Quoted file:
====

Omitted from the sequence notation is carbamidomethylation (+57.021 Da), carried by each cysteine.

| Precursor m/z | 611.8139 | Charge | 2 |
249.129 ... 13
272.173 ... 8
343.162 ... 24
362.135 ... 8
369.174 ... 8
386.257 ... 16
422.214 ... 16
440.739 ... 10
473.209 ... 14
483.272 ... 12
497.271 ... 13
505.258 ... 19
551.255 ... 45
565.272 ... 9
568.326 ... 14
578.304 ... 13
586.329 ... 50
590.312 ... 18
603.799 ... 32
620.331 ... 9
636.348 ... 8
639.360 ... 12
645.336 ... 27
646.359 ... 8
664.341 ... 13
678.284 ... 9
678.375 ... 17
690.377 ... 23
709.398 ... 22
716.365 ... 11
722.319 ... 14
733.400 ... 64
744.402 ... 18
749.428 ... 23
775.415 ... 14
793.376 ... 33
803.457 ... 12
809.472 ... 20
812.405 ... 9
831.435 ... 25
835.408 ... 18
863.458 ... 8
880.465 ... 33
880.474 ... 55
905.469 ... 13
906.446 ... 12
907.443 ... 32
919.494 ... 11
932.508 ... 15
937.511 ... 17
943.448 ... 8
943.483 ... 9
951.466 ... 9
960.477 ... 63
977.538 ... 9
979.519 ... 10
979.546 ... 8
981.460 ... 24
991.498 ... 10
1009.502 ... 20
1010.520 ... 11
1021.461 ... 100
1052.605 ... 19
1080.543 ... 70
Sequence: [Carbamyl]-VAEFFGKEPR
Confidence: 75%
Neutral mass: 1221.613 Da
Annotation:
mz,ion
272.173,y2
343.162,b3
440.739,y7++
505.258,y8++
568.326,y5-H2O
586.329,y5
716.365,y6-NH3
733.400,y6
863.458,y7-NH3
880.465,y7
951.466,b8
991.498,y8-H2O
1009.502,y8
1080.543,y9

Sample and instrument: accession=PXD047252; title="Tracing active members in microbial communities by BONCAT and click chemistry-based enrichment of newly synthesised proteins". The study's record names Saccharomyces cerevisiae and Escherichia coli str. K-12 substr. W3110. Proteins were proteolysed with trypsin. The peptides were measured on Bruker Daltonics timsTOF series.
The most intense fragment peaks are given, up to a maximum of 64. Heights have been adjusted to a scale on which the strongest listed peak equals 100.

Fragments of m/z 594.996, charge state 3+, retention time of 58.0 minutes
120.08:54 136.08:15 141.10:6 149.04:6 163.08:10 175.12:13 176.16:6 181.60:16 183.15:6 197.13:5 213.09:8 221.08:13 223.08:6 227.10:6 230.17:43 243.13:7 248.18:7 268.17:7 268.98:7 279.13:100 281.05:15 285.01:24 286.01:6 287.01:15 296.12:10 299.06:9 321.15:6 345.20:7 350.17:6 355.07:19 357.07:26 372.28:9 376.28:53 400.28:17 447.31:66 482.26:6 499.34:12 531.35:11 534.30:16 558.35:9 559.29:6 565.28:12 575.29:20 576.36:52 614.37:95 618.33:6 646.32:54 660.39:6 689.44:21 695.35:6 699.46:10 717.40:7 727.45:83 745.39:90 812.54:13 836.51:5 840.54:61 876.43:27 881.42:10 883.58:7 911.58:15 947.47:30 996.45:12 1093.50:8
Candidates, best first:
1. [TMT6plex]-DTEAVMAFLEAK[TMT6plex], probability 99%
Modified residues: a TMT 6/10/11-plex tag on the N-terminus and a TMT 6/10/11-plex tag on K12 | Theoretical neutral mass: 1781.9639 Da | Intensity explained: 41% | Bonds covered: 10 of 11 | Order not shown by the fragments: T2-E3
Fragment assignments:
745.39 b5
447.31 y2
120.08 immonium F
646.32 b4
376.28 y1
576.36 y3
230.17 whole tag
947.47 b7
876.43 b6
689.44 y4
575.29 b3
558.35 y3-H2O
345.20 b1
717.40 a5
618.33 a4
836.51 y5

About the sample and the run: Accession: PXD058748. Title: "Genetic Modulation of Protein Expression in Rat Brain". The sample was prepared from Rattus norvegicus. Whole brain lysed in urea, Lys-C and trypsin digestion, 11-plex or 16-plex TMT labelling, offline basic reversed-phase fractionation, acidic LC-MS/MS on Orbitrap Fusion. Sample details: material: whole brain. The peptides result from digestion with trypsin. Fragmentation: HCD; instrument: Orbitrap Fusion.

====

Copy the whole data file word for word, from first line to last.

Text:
Omitted from the sequence notation is carbamidomethylation (+57.021 Da), carried by each cysteine.

| Precursor m/z | 611.8139 | Charge | 2 |
249.129 ... 13
272.173 ... 8
343.162 ... 24
362.135 ... 8
369.174 ... 8
386.257 ... 16
422.214 ... 16
440.739 ... 10
473.209 ... 14
483.272 ... 12
497.271 ... 13
505.258 ... 19
551.255 ... 45
565.272 ... 9
568.326 ... 14
578.304 ... 13
586.329 ... 50
590.312 ... 18
603.799 ... 32
620.331 ... 9
636.348 ... 8
639.360 ... 12
645.336 ... 27
646.359 ... 8
664.341 ... 13
678.284 ... 9
678.375 ... 17
690.377 ... 23
709.398 ... 22
716.365 ... 11
722.319 ... 14
733.400 ... 64
744.402 ... 18
749.428 ... 23
775.415 ... 14
793.376 ... 33
803.457 ... 12
809.472 ... 20
812.405 ... 9
831.435 ... 25
835.408 ... 18
863.458 ... 8
880.465 ... 33
880.474 ... 55
905.469 ... 13
906.446 ... 12
907.443 ... 32
919.494 ... 11
932.508 ... 15
937.511 ... 17
943.448 ... 8
943.483 ... 9
951.466 ... 9
960.477 ... 63
977.538 ... 9
979.519 ... 10
979.546 ... 8
981.460 ... 24
991.498 ... 10
1009.502 ... 20
1010.520 ... 11
1021.461 ... 100
1052.605 ... 19
1080.543 ... 70
Sequence: [Carbamyl]-VAEFFGKEPR
Confidence: 75%
Neutral mass: 1221.613 Da
Annotation:
mz,ion
272.173,y2
343.162,b3
440.739,y7++
505.258,y8++
568.326,y5-H2O
586.329,y5
716.365,y6-NH3
733.400,y6
863.458,y7-NH3
880.465,y7
951.466,b8
991.498,y8-H2O
1009.502,y8
1080.543,y9

Sample and instrument: accession=PXD047252; title="Tracing active members in microbial communities by BONCAT and click chemistry-based enrichment of newly synthesised proteins". The study's record names Saccharomyces cerevisiae and Escherichia coli str. K-12 substr. W3110. Proteins were proteolysed with trypsin. The peptides were measured on Bruker Daltonics timsTOF series.
The most intense fragment peaks are given, up to a maximum of 64. Heights have been adjusted to a scale on which the strongest listed peak equals 100.

Fragments of m/z 594.996, charge state 3+, retention time of 58.0 minutes
120.08:54 136.08:15 141.10:6 149.04:6 163.08:10 175.12:13 176.16:6 181.60:16 183.15:6 197.13:5 213.09:8 221.08:13 223.08:6 227.10:6 230.17:43 243.13:7 248.18:7 268.17:7 268.98:7 279.13:100 281.05:15 285.01:24 286.01:6 287.01:15 296.12:10 299.06:9 321.15:6 345.20:7 350.17:6 355.07:19 357.07:26 372.28:9 376.28:53 400.28:17 447.31:66 482.26:6 499.34:12 531.35:11 534.30:16 558.35:9 559.29:6 565.28:12 575.29:20 576.36:52 614.37:95 618.33:6 646.32:54 660.39:6 689.44:21 695.35:6 699.46:10 717.40:7 727.45:83 745.39:90 812.54:13 836.51:5 840.54:61 876.43:27 881.42:10 883.58:7 911.58:15 947.47:30 996.45:12 1093.50:8
Candidates, best first:
1. [TMT6plex]-DTEAVMAFLEAK[TMT6plex], probability 99%
Modified residues: a TMT 6/10/11-plex tag on the N-terminus and a TMT 6/10/11-plex tag on K12 | Theoretical neutral mass: 1781.9639 Da | Intensity explained: 41% | Bonds covered: 10 of 11 | Order not shown by the fragments: T2-E3
Fragment assignments:
745.39 b5
447.31 y2
120.08 immonium F
646.32 b4
376.28 y1
576.36 y3
230.17 whole tag
947.47 b7
876.43 b6
689.44 y4
575.29 b3
558.35 y3-H2O
345.20 b1
717.40 a5
618.33 a4
836.51 y5

About the sample and the run: Accession: PXD058748. Title: "Genetic Modulation of Protein Expression in Rat Brain". The sample was prepared from Rattus norvegicus. Whole brain lysed in urea, Lys-C and trypsin digestion, 11-plex or 16-plex TMT labelling, offline basic reversed-phase fractionation, acidic LC-MS/MS on Orbitrap Fusion. Sample details: material: whole brain. The peptides result from digestion with trypsin. Fragmentation: HCD; instrument: Orbitrap Fusion.